• Mechanical valves are made of metal, carbon and/or synthetics. Anticoagulation is required to prevent blood clots.
  • Biologic valves are human heart valves obtained from donors after death and frozen for later use (homograft). In the Ross procedure, the patient's own pulmonary valve replaces the diseased aortic valve and in turn is replaced by a homograft valve.

Some valves can be surgically repaired to help them open or close more efficiently. Two common surgical repair procedures are:

  • Ring Annuloplasty is a procedure in which the annulus or ringlike part of the valve is tightened by placing a ring of metal, cloth or tissue around the valve.
  • Valve Repair is a procedure to reconstruct the leaflets, chordae, and/or papillary muscles of the valve.

The average time required for heart valve surgery is four hours. Your heart valve surgery will be performed by a specialized team:

  • Your cardiac surgeon will perform the surgery.
  • Surgical assistants will assist with the surgical procedure.
  • Nurses will provide surgical instruments and supplies to the team.
  • Anesthesiologists will provide you freedom from pain and a deep sleep that prevents any memory of surgery.
  • A perfusionist will operate the heart-lung machine that keeps your blood circulating with oxygen.

Heart valve surgery can be performed by three surgical approaches:  

  • Sternotomy: an incision is made down the middle of your chest separating your breastbone and muscle. The breastbone is closed with stainless steel wires at the conclusion of surgery.
  • Thoracotomy: an incision is made in your rib cage similar to lung surgery.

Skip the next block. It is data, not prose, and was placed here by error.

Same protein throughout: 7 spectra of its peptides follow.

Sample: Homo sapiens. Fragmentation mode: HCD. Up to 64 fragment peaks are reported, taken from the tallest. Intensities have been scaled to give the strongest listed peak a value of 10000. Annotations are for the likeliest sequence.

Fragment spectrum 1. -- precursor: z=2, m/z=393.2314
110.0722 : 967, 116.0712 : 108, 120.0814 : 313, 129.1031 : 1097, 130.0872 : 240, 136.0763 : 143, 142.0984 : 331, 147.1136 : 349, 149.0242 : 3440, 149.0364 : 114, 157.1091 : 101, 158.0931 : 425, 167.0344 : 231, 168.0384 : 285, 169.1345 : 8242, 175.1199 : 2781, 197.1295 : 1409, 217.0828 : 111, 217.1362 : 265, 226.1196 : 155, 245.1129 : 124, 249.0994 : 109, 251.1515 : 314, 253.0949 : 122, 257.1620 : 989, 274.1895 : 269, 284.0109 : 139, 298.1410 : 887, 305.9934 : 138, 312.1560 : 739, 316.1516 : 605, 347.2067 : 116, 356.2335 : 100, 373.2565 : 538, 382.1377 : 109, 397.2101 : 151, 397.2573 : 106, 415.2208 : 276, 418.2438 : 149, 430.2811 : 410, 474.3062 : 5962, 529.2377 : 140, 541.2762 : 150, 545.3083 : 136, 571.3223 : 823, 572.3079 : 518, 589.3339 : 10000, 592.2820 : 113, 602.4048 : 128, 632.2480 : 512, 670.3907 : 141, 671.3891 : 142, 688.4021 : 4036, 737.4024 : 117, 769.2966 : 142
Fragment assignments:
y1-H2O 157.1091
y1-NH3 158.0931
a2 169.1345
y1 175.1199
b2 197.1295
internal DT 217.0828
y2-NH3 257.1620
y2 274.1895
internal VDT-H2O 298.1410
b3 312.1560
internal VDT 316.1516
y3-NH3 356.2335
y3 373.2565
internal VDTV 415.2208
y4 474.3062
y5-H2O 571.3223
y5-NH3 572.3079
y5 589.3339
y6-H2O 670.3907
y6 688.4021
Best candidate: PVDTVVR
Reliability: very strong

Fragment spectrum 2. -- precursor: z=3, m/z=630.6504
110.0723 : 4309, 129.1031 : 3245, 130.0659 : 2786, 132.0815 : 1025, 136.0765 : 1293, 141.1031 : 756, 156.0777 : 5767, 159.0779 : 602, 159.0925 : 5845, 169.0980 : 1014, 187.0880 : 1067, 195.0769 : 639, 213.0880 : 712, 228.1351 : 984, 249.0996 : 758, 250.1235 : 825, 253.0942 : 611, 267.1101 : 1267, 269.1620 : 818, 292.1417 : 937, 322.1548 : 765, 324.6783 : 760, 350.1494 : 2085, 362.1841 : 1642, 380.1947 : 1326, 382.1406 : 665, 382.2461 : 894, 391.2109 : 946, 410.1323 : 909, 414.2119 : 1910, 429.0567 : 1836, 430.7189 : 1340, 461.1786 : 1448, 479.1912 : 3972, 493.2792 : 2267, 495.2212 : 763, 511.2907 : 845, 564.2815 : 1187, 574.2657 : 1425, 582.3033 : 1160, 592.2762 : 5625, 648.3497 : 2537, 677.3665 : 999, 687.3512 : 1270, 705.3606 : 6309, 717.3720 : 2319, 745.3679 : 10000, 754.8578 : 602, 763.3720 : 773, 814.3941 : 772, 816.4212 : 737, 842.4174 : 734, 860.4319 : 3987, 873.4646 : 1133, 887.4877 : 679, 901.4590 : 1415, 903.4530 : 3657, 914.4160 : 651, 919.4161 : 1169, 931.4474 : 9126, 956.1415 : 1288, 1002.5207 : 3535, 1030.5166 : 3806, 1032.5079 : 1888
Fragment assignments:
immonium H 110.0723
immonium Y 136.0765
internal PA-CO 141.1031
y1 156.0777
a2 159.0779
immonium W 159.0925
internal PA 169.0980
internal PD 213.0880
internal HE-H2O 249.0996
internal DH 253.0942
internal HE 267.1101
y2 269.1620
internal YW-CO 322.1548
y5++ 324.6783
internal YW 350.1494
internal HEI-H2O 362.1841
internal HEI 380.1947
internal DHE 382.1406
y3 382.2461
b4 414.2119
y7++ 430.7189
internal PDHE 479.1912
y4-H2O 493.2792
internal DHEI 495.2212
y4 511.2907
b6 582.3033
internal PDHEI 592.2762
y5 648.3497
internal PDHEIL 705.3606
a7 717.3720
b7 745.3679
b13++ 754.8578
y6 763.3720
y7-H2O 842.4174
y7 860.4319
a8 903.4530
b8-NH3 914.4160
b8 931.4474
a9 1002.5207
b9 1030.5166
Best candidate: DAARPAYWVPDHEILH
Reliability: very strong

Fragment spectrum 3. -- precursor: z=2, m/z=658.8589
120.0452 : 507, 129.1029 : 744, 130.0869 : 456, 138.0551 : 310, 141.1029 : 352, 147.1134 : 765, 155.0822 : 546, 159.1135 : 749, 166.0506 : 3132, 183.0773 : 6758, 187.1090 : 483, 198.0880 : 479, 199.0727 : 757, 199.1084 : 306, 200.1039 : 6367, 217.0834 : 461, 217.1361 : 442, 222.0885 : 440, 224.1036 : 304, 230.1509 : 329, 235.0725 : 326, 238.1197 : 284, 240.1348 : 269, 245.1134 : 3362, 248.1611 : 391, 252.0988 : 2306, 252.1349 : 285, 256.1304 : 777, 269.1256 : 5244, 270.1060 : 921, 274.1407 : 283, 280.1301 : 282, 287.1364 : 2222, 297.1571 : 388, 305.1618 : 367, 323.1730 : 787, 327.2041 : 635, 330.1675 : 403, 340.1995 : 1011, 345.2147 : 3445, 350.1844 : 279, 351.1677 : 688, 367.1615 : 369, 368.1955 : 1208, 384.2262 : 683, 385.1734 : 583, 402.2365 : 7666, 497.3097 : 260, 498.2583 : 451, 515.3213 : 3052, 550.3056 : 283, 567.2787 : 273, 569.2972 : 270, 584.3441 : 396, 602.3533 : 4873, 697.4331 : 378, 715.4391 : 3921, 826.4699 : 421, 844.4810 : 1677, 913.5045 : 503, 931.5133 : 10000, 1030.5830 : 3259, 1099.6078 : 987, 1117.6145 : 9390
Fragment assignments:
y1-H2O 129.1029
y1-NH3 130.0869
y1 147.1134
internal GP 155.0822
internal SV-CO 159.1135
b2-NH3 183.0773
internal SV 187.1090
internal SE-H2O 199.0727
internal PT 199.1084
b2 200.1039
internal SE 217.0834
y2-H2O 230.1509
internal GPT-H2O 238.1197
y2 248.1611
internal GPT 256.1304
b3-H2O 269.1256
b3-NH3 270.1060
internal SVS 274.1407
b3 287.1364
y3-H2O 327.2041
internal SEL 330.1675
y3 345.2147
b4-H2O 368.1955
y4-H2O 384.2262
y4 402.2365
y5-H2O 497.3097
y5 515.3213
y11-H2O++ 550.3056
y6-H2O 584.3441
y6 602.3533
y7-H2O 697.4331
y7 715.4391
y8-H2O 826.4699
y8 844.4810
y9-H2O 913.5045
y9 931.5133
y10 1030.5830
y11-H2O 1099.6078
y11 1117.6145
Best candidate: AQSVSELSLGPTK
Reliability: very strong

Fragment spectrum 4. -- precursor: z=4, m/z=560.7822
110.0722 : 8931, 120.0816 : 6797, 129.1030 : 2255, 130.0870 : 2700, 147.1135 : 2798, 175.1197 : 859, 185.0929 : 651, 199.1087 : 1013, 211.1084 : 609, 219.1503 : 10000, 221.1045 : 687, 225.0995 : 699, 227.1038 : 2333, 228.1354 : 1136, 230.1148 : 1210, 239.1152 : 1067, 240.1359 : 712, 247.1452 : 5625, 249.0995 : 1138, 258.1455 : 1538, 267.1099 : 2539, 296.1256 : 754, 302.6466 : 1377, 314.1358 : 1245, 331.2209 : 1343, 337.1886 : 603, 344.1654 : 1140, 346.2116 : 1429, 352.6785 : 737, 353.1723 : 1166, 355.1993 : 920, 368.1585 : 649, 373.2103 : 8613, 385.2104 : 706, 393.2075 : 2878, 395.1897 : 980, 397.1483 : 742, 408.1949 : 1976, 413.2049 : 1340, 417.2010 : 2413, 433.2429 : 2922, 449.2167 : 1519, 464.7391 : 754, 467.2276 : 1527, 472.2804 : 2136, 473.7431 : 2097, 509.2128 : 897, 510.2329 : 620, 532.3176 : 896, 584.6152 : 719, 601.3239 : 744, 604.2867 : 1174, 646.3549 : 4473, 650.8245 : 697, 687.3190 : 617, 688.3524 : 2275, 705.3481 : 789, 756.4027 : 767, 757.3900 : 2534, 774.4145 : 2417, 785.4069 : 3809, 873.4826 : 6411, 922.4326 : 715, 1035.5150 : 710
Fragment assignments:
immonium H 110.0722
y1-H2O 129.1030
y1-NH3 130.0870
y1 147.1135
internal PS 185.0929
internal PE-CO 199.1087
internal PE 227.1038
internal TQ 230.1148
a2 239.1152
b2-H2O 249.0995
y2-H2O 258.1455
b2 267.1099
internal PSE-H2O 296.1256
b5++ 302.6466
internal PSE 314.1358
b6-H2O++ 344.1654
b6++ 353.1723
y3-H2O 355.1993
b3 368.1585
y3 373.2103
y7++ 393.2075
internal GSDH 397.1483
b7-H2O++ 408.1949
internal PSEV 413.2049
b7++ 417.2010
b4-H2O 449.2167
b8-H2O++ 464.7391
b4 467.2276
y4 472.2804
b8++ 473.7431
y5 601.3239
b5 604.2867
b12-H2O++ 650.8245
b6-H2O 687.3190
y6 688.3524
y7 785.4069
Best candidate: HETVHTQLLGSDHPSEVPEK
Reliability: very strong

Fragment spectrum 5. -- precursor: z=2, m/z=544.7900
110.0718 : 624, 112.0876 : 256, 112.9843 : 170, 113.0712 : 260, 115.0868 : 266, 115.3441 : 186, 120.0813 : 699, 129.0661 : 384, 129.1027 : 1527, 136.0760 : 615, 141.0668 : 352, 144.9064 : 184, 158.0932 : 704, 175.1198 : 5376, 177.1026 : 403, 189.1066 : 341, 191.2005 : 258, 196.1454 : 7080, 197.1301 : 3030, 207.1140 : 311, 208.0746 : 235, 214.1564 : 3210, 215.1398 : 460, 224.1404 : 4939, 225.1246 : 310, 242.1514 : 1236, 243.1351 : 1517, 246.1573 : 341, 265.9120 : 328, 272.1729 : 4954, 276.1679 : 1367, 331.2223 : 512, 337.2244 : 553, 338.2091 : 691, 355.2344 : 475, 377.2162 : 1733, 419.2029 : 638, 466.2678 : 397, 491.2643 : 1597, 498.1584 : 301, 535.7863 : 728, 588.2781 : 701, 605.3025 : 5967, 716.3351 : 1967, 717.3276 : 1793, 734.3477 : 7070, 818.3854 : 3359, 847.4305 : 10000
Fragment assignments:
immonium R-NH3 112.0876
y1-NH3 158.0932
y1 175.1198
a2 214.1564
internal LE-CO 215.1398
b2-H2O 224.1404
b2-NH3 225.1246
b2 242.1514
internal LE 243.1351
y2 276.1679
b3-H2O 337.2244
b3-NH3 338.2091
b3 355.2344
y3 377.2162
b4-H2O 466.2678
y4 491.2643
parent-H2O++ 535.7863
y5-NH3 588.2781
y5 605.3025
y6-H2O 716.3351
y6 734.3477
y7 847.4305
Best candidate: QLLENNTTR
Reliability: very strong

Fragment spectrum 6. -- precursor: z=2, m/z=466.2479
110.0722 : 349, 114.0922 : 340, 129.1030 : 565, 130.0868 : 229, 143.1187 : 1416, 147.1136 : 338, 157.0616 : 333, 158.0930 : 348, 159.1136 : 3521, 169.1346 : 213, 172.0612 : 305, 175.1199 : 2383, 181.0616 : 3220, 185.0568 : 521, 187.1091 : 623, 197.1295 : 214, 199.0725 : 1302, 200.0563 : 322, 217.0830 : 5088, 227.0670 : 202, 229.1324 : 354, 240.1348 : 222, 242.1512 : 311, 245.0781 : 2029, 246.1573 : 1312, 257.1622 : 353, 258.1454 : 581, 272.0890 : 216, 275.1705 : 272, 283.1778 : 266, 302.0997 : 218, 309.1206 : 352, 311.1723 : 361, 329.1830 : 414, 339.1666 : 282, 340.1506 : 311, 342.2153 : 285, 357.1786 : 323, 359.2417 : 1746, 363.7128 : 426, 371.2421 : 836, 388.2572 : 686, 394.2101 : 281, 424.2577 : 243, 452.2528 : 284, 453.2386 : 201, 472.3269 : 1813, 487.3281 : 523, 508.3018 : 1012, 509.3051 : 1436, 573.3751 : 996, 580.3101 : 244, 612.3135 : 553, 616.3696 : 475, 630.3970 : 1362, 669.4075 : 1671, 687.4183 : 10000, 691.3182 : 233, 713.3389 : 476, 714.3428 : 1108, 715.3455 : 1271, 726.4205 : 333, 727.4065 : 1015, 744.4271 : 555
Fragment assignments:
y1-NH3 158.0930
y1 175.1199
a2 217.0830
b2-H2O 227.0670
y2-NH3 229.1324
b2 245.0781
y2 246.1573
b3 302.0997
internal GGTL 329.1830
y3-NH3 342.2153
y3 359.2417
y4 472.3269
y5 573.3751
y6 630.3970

• Minimally invasive surgery: 3-inch incisions are made in or to the right of the sternum. This surgery is now the most common approach for isolated heart value surgery.

Minimally Invasive Heart Valve Surgery

For patients without coronary disease, heart valve replacement/repair can now be performed through very small incisions  (3 inches) compared with those used in conventional surgery.

Minimally invasive heart valve replacement surgery is performed in two different ways:

  • Aortic valve replacement incisions are performed through an upper mini-sternotomy, in which an incision is made from the sternal notch to the third intercostal space.
  • Mitral valve replacement / mitral valve repair incisions are performed through a lower mini-sternotomy, in which a 6-8 cm incision is made at the lower end of the sternum upward to the second intercostal space and extending into the interspace on the right.

Minimally invasive heart valve surgery, while maintaining the quality of the operative procedure may result in:

  • Less trauma
  • Less blood loss
  • Improved cosmesis, particularly with mitral valve surgery
  • Less incision pain
  • Shorter hospital stay

Cardiovascular Care at Brigham and Women’s Hospital

The Carl J. and Ruth Shapiro Cardiovascular Center at BWH is one of the most advanced centers of its kind in the New England region. Bringing together the full range of cardiovascular services in one building, the Center provides the technology and infrastructure to enable seamless and coordinated care for all cardiovascular patients.

Patient- and Family-focused Care
Brigham and Women’s Hospital (BWH) has long been committed to not only the care of our patients, but also the many other needs that they and their families have. This philosophy of patient- and family-focused care – involving systems and services that emphasize healing in a comfortable, relaxed environment – is a guiding force behind the care we provide at the Center.

Quality of Patient Care
BWH is committed to providing all of our patients with the safest, highest-quality, most-satisfying care possible and follow established protocols that have been shown to improve patient outcomes. Our Inpatient Satisfaction Survey, sent to patients’ to assess their total care experience, helps us to monitor what we are doing well and where we could improve. We pride ourselves in the Quality of Patient Care we provide and how we compare with other hospitals.

Contact Us

If you believe you should have an evaluation and would like to schedule an appointment with one of our cardiac surgery experts, call 1-800-294-9999 to speak to one of our knowledgeable coordinators who can help to connect you to the doctor that best meets your needs, or fill out an online appointment request form.